Have you ever experimented heating homemade plant milk?
Were the results surprising?
We’ve had some “weird” phenomena happen to us after having heated our homemade concoctions, so I decided to write this article in order to share everything I’ve learnt so far with you, from personal experience and also from your lovely suggestions. When we’re talking main differences between storebought milk and homemade versions, one of the biggest ones is the way they react to heat. Another important one is the nutritional difference between both version, which you can read more about here, although it’s not the topic of today’s article.
Today, I’d like to let you know these few tips and tricks to heat homemade milk and have it turn alright. I hope they’re useful to you when you find yourselves playing with them in the kitchen! And I hope we can all learn some more interesting data about the goodness of plant milks, which isn’t too known, despite the fact that they’ve been around forever.
What happens when you heat homemade plant milks?
Some of them separate into two phases, others sediment and stick to the bottom of the pan, and some of them get too thick and mucous to the point that they no longer resemble milk, but pudding instead.
If it’s thick hot chocolate or creamy sauces you’re after, you can use milks made from grains (oat, rice, buckwheat…), since they’re high in fibre and they become thicker when they’re exposed to heat.
On the other hand, if you’re looking to make a delicious meal and aid in prevention of cardivascular illnesses, you can use nut (almond, hazelnut, walnut…) or seed milk, or even tigernut milk.
These kinds of milks have traditionally been used to make desserts such as cake or rice pudding, and can be found in ancient cooking books. Today, these milks are used in smoothies, milkshakes or coffee drinks.
Here are some tips which will allow you to get the most of your plant milk if you decide to heat it:
• DO NOT BOIL THE MILK: if you do, lots of the nutrients are lost, and the texture might change. Milks such as nut milk, horchata and small seed milks such as hemp, will thin out until they ressemble muddy water. Not very appealing, is it? On the other hand, grain milks such as rice milk tend to get too thick.
• HEAT ON LOW, ALWAYS: make sure you also stir the milk while you do so, so they don’t stick to the bottom of the pan. Homemade plant milks tend to sediment as they sit, so if you expose them to heat for a long tim (+5 minutes), it’s convenient to stir them afterwards to avoid sedimentation.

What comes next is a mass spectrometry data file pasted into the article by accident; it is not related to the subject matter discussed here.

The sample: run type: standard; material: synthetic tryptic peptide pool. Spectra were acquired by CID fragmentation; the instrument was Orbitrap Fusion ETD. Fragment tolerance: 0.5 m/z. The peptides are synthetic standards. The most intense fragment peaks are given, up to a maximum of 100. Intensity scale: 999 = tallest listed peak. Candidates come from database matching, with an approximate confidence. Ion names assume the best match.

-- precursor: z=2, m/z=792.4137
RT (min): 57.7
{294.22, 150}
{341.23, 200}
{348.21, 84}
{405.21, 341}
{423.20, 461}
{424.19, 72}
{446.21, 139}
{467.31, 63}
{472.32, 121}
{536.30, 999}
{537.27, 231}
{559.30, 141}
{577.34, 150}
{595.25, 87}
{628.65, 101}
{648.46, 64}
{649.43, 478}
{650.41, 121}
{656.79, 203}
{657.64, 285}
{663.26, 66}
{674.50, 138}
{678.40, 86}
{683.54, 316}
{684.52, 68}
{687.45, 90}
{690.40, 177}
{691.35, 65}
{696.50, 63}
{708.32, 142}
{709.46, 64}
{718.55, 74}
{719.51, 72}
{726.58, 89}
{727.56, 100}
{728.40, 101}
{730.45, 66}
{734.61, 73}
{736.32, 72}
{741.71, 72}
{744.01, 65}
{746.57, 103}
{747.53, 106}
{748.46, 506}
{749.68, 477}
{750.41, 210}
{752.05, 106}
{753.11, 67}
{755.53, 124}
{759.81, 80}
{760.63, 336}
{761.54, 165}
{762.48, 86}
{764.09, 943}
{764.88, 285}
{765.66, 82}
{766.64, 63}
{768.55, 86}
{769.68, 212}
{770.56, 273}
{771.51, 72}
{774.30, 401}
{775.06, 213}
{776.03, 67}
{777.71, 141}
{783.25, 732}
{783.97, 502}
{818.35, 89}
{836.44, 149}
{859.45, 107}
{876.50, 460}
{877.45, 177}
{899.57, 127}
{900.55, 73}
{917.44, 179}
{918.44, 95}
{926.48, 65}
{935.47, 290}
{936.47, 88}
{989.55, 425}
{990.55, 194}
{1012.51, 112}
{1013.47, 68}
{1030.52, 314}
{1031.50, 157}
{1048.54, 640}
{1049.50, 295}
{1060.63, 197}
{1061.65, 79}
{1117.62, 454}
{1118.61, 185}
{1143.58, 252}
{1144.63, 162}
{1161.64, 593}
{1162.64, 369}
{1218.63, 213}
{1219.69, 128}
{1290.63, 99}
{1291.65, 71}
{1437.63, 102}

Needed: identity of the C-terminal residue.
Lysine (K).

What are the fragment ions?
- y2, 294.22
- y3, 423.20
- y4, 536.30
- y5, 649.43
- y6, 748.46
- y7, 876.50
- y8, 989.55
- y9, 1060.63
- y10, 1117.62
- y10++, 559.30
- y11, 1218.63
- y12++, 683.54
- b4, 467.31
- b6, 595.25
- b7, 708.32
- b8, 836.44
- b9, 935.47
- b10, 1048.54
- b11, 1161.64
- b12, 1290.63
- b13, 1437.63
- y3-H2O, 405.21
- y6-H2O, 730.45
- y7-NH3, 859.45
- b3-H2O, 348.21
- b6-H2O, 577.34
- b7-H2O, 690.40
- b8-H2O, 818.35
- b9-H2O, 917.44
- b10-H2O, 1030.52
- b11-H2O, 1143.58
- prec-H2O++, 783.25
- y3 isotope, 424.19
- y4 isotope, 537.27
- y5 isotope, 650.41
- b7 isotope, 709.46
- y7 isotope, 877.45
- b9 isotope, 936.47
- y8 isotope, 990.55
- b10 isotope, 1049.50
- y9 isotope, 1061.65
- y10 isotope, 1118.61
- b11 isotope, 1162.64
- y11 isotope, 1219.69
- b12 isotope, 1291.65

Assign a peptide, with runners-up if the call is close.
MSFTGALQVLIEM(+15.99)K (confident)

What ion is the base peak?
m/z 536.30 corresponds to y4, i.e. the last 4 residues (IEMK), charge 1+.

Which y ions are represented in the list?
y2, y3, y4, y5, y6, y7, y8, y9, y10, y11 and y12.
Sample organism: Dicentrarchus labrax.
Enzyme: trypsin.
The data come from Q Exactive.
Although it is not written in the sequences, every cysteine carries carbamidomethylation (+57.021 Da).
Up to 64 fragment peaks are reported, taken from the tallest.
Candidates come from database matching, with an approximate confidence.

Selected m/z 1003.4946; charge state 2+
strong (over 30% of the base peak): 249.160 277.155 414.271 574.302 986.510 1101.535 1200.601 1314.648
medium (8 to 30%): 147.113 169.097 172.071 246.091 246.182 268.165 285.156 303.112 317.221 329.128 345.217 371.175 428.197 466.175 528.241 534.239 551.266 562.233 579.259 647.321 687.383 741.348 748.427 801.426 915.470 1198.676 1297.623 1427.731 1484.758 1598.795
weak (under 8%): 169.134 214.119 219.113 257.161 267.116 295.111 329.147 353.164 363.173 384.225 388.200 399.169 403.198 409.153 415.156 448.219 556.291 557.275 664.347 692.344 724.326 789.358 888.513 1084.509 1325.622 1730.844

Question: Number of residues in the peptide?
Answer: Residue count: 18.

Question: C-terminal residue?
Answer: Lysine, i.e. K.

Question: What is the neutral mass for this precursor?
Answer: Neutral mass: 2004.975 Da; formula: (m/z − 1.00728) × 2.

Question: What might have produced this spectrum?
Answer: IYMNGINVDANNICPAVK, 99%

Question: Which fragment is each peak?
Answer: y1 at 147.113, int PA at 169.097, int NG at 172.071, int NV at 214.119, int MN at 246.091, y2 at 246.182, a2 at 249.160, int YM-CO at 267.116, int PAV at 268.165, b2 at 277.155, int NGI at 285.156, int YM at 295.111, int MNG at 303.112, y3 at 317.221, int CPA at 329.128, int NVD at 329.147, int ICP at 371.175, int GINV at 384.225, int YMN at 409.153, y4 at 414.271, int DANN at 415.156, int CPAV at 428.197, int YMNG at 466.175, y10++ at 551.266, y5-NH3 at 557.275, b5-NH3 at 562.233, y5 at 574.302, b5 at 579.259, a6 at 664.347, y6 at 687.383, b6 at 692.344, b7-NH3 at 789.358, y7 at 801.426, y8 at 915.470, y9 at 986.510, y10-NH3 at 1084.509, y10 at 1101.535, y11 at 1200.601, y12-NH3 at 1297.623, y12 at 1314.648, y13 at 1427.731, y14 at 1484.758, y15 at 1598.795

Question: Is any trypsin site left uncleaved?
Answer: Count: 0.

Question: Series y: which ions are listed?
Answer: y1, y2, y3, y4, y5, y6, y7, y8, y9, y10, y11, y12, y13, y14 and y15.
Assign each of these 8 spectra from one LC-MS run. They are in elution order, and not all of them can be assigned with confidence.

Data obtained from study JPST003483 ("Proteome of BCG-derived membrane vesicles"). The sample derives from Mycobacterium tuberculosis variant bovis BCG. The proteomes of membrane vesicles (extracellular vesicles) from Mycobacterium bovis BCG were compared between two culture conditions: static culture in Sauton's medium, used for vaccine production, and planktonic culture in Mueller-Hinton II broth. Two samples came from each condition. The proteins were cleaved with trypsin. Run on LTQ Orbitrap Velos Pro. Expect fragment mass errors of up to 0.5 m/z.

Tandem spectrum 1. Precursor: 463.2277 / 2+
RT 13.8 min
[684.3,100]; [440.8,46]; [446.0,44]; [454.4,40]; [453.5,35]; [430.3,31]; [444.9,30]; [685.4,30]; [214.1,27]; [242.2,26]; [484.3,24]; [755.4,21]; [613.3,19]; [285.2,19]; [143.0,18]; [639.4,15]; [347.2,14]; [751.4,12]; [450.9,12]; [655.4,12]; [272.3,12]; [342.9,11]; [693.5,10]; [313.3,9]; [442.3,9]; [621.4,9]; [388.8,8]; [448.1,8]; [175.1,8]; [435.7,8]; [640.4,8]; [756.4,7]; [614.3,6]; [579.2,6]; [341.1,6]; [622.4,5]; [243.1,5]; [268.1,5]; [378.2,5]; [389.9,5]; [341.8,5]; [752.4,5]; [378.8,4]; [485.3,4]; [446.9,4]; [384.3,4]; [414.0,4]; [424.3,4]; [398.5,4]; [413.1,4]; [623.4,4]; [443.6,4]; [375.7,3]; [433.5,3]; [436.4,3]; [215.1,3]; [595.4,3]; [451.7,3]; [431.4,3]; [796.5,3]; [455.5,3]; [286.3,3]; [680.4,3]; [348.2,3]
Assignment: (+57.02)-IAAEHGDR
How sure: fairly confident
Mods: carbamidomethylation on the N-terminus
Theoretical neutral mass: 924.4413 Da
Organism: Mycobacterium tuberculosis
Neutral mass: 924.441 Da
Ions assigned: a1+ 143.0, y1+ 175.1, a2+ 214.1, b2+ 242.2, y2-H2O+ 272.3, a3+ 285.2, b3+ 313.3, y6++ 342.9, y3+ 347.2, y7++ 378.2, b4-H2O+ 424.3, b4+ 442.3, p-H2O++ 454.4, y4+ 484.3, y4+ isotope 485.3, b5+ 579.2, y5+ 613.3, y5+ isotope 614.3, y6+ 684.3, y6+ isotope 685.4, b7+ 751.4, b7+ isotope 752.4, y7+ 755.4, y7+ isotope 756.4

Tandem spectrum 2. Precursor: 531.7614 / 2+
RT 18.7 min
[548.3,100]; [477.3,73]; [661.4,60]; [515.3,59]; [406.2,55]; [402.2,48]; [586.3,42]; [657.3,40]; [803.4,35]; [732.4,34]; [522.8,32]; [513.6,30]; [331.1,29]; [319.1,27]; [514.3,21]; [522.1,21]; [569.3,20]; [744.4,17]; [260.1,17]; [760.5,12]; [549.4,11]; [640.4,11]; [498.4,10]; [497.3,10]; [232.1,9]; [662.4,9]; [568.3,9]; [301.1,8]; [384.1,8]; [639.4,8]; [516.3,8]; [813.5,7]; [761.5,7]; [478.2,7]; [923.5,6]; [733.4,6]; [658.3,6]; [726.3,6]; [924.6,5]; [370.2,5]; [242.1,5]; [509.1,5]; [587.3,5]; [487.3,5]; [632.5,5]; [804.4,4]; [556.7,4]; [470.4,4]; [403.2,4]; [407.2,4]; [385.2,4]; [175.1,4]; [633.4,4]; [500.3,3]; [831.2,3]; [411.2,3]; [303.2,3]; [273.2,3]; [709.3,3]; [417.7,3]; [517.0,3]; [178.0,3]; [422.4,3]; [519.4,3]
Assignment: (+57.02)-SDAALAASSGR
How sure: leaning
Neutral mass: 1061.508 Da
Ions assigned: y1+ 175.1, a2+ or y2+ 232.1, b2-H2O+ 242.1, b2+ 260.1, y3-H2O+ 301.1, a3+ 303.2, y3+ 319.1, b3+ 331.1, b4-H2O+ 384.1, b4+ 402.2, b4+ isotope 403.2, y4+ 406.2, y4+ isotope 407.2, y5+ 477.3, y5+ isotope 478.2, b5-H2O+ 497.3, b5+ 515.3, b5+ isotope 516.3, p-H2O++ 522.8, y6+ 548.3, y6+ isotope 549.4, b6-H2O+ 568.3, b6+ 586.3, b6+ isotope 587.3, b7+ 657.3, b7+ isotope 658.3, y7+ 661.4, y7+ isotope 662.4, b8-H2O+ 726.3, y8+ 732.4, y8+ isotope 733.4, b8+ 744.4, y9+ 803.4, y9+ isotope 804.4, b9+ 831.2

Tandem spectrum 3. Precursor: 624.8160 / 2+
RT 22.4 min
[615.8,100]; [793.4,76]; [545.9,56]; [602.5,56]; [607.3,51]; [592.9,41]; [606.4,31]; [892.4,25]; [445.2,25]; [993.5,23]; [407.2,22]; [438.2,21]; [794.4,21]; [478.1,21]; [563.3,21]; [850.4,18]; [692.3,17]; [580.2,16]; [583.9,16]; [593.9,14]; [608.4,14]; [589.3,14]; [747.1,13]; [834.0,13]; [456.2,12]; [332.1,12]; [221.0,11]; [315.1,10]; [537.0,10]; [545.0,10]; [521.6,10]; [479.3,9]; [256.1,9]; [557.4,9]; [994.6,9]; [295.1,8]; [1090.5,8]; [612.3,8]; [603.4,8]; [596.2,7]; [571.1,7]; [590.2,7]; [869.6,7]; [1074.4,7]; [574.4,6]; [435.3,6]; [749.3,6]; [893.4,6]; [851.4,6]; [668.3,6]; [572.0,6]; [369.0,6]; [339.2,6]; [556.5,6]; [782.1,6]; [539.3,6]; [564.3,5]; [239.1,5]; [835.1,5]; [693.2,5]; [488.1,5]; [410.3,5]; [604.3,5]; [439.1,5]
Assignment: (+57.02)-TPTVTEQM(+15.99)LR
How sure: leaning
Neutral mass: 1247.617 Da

• DO NOT REHEAT: if you’ve heated the milk in order to add it to your coffee or tea and you’ve got some left, it’s not convenient to keep it for later, as they tend to go off when exposed to aggressive temperature change.
• IS IT BEST TO HEAT MILK IN THE MICROWAVE OR A SAUCEPAN? plant milk doesn’t behave the same way depending if you’re using a saucepan or the microwave. Here’s a simple scientific explanation provided by Josetxo, a reader of this blog.
When you heat your plant milk in the stove, the heat is transmitted via a solid body which makes the water in any liquid (the milk, in this case) evaporate in layers from the bottom to the the top, reaching the centre last, so the solid part tends to leave a solid fat layer on top of the milk, which doesn’t always look too appealing, as it happens in almond or hazelnut milk.
In a microwave, however, heat isn’t produced via induction, but by indirect radiation. This means that the microwaves make the water molecules inside the milk vibrate, which results in heat production. This way, you get to heat the milk without getting that fat layer on top.
Once you know all the fact, it’s wasy to choose the method you feel it’s best for you!
Thank you Josetxu and everyone else who submitted their suggerences to help us discover the fascinating world of plant milks.
See you soon!
I’ve seen an incredible number of of posts on not overheating plant based milks, and not a single one seems to give the actual temperature at which hemp milk separates on heating. I suspect it is just before the first sign of boiling appears, as on my one attempt, carefully heating, the separation was almost instantaneous as the first bubble appeared, Has anyone got any idea of the best actual temperature to heat hemp milk to make bechamel sauce?
I usually stop at 72C/162F for my milks. Those made of roasted nuts handle higher temperatures but i don’t experiment as 72C/162F meets all my needs.
Hi Antony, thanks for sharing!